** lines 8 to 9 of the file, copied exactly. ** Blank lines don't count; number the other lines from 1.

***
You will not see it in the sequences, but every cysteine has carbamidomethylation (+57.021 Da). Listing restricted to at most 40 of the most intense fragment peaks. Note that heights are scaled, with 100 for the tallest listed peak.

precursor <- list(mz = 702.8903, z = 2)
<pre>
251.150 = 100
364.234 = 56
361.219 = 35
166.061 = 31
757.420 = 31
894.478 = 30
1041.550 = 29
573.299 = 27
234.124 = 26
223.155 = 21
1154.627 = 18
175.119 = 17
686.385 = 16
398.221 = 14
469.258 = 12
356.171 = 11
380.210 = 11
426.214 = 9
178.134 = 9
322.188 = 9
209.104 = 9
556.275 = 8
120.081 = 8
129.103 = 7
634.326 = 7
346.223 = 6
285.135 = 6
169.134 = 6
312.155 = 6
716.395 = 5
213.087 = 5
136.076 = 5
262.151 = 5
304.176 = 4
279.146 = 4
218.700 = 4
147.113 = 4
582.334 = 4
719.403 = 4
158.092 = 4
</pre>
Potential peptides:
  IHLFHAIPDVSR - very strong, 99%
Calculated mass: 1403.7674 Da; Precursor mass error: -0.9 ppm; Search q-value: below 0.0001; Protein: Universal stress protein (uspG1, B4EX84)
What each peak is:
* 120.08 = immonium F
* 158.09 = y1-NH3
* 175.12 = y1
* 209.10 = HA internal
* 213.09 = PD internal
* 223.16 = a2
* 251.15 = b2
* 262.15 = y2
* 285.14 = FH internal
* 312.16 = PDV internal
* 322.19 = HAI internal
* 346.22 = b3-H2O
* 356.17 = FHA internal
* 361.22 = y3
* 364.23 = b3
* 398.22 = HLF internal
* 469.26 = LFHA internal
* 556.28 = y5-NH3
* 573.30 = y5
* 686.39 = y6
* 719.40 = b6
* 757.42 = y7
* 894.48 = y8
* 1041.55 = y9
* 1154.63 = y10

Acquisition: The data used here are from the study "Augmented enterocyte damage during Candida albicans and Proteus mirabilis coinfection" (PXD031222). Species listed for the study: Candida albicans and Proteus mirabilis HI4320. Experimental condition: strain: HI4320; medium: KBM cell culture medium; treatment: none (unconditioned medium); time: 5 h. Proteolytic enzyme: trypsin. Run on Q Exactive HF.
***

757.420 = 31
894.478 = 30